Reviewed by Ted Gioia


Trust me, The Luminaries is just like a murder mystery.  Except it's
not clear there’s a murder here.  And instead of a dozen suspects,
we have a dozen investigators, each one trying to solve the mystery.  
More to the point, they aren't quite sure what the
mystery is, and each seeker of truth has only a
handful of clues.  And, in the end, it doesn't matter
what they do or know, because their astrological
charts really drive the action.

In other words, Eleanor Catton has invented the
detective story without a detective. But who needs
a stinkin' private eye when all the luminaries in
town can't wait to dig up dirt on their neighbors?  
Certainly they have plenty to sniff at. There are
more skeletons in the closet in this novel than in
the storage room at the Royal Academy of Anatomy.  

Under normal conditions, a story of this sort starts
out with an unsolved crime, but here we only have
the
possibility of a crime—or, in this case, several
crimes.  Emery Staines, the luckiest man in town, has
disappeared.  Crosbie Wells, a recluse, has died under mysterious
circumstances that same night. Meanwhile Anna Wetherell, a prostitute,
is found drugged and insensate in the street. Walter Moody, a new
arrival in town, is haunted by a strange encounter in the hold of a boat in
the harbor—it might indicate a crime or merely a hallucination.  Any one
of these circumstances on its own could find a ready explanation, but in
tandem they suggest that the stars have come into unfavorable alignment.

Catton, who gained notoriety as the youngest writer ever to win the
Booker Prize with this elaborate novel, sets her story in a New Zealand
gold rush town during the 1860s.  In some ways, her book mimics
those sprawling nineteenth century novels that kept readers engaged,
during  pre-TV days of slow-paced entertainment, with layers of plot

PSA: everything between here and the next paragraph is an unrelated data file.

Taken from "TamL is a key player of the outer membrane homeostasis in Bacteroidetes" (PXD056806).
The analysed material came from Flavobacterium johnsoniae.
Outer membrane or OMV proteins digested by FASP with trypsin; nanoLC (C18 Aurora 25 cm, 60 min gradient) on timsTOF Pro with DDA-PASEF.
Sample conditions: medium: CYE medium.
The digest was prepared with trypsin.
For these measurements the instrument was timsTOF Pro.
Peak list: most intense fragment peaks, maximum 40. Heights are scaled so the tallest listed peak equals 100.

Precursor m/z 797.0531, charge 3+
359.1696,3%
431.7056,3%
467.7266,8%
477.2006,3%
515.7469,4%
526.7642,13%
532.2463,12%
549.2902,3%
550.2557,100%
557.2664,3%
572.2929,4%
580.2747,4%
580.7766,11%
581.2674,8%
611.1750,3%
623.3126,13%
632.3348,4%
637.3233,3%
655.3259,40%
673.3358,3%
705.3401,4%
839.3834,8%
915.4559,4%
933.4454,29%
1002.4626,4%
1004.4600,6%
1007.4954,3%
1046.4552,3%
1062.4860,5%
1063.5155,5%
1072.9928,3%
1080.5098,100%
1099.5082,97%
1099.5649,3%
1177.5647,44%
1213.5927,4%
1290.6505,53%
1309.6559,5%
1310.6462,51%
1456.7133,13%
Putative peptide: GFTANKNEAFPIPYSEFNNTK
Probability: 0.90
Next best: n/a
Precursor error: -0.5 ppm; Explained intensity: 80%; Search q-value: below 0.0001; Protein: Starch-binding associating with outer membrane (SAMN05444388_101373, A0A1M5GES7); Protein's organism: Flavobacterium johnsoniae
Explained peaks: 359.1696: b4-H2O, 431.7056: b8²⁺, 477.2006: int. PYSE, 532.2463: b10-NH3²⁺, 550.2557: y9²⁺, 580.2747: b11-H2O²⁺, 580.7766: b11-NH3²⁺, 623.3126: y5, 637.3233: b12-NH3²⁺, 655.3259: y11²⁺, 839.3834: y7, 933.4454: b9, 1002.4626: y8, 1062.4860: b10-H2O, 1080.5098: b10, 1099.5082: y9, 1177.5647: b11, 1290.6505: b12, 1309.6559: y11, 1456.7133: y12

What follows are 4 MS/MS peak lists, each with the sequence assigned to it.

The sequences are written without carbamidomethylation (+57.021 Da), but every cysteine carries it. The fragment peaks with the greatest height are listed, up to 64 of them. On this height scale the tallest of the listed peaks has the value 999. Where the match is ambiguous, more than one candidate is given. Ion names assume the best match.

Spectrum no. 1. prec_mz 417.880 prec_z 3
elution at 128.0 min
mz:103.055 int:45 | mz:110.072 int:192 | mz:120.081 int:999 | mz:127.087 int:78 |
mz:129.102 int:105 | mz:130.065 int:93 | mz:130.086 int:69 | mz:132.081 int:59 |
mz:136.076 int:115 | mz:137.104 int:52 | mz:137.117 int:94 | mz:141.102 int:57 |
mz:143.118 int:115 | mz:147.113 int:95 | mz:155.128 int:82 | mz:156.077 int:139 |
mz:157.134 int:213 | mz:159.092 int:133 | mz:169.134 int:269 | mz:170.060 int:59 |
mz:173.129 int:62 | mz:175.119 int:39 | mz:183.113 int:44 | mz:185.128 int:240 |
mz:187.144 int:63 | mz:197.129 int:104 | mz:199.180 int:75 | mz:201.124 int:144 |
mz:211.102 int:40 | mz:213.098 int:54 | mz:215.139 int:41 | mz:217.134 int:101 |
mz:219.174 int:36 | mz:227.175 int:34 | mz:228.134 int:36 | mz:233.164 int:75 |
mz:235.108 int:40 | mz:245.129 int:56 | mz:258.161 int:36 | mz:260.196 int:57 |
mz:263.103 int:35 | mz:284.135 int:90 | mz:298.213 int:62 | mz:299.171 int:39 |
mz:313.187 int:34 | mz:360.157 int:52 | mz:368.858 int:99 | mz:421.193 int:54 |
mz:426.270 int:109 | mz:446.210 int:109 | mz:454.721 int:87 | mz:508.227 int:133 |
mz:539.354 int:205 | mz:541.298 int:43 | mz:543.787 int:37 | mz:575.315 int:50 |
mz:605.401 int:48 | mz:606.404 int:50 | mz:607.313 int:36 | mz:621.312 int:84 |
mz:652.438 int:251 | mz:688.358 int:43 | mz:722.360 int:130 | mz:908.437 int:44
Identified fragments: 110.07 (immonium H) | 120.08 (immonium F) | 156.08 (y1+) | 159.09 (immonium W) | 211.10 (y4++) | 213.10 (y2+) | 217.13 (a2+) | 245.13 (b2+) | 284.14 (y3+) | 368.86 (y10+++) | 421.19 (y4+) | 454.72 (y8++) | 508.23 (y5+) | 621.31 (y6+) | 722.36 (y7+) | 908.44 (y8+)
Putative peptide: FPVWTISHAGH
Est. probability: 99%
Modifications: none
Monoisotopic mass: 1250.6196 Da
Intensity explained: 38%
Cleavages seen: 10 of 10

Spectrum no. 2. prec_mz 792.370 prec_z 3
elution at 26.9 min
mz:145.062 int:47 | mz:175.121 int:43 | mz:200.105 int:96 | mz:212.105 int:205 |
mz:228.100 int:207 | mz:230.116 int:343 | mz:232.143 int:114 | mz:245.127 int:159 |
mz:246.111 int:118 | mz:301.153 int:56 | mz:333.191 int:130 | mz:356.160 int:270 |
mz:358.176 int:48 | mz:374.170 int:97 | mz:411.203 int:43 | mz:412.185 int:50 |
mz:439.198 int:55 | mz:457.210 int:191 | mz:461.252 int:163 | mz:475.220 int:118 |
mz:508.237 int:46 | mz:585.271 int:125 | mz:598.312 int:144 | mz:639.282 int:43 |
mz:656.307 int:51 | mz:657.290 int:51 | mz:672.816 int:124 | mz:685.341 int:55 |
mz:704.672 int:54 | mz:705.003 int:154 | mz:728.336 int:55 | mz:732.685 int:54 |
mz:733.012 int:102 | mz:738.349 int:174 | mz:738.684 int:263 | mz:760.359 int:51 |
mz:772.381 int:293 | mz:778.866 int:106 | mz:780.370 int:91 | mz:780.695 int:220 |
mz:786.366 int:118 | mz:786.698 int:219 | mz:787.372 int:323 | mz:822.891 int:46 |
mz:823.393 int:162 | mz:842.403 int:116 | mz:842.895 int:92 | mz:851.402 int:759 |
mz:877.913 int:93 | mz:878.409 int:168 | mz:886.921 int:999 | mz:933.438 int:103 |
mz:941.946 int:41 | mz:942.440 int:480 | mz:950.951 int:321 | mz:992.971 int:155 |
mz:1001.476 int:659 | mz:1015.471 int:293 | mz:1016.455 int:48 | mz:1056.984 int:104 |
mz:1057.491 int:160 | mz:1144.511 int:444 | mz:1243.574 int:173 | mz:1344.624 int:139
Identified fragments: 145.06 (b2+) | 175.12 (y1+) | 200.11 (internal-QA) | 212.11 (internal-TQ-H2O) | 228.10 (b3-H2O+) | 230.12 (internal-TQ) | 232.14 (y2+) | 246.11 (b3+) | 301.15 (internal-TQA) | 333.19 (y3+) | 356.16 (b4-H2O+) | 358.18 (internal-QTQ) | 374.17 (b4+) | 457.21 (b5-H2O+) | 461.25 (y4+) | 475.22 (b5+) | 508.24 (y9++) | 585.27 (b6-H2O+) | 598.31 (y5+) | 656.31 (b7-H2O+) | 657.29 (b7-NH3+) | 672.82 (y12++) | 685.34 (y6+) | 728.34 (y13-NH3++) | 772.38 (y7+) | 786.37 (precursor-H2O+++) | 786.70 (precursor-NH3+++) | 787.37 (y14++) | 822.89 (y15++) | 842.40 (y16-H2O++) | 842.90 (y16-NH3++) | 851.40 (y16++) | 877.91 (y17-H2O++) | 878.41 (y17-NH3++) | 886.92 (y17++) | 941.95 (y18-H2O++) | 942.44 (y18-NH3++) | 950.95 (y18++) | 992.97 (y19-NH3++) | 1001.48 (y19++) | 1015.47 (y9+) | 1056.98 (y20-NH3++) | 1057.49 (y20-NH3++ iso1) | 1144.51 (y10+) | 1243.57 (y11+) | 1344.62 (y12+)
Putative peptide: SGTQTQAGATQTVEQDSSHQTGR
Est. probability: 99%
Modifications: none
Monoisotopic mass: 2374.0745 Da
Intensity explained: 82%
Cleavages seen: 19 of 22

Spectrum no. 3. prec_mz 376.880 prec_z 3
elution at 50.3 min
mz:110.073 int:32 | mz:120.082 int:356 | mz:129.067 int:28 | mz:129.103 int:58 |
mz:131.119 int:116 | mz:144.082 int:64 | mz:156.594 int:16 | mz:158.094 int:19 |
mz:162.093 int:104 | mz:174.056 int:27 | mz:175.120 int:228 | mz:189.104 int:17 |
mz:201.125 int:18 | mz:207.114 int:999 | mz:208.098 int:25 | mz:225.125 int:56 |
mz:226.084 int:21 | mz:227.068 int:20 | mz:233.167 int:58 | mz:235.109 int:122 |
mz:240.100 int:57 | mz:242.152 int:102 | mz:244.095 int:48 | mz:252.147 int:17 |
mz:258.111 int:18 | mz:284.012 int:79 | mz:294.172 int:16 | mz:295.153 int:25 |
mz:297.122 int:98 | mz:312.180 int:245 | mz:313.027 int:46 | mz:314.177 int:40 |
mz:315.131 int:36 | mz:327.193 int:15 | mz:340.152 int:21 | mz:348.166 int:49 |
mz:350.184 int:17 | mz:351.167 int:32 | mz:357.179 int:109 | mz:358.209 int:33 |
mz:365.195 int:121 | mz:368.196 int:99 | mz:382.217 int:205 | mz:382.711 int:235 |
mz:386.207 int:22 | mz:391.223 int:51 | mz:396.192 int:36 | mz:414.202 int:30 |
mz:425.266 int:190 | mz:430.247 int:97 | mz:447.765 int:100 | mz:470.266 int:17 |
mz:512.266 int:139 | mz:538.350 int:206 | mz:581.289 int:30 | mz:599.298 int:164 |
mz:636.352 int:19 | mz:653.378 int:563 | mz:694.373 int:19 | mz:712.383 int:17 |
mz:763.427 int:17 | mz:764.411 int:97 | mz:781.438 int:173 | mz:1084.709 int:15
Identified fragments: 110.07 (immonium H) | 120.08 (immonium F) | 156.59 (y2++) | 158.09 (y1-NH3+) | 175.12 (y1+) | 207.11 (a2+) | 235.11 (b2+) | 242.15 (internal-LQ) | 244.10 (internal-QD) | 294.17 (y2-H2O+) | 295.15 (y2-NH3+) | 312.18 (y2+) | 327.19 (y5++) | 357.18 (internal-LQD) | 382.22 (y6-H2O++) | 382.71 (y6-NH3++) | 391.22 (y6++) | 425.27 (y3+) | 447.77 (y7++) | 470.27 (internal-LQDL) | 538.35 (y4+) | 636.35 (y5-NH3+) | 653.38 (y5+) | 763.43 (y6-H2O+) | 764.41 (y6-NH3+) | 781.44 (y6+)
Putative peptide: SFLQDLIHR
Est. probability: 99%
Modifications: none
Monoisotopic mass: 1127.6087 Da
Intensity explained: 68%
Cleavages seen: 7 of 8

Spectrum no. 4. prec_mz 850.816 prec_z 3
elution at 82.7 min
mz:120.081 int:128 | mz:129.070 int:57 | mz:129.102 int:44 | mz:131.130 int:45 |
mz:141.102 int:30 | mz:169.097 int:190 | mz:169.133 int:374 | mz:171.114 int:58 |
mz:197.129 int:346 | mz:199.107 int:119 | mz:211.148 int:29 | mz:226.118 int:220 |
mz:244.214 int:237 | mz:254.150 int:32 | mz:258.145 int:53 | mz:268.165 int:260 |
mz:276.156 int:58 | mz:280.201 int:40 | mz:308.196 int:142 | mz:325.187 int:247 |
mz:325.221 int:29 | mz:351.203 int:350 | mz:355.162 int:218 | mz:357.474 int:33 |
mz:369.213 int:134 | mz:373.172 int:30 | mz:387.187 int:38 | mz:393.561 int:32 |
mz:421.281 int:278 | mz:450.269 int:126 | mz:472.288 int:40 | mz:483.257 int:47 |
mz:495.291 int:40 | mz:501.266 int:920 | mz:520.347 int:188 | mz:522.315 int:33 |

complications and a surfeit of characters.  Yet as you approach the
conclusion of
The Luminaries, you will suspect that Catton increasingly
prefers to parody the genre.  Her chapter headings grow longer and
longer, while her chapters get shorter and shorter. The characters
appear to have fewer and fewer degrees of freedom, as their
astrological charts and the unfolding series of events force them
along a path that seems increasingly pre-destined and unforgiving.  

This book serves as required reading for anyone seeking proof that
we now live in the age of maximalist fiction.  I can't recall reading a
recent story with a more convoluted plot than
The Luminaries.  Every
crime and transgression here—and in addition to those mentioned
above, we also find blackmail, forgery, mistaken identity, fraud,
adultery, narcotics, assault, smuggling and various other under-
handed dealings—is explained by reference to another mystery.  
Round and round the finger-pointing goes, and where it stops nobody
knows.  

At moments, Catton leaves realism behind and embraces aspects
of the supernatural.   This is especially daring in the context of a novel
in which so much explaining takes place.  How can an author justify
inclusion of the inexplicable when the resolution of her story depends
on finding reasons, motives and methods behind all of the mysteries.  
Yet Catton is willing to take just such a daring step.  The reader is
forewarned that this is a mystery in which part of the solution is an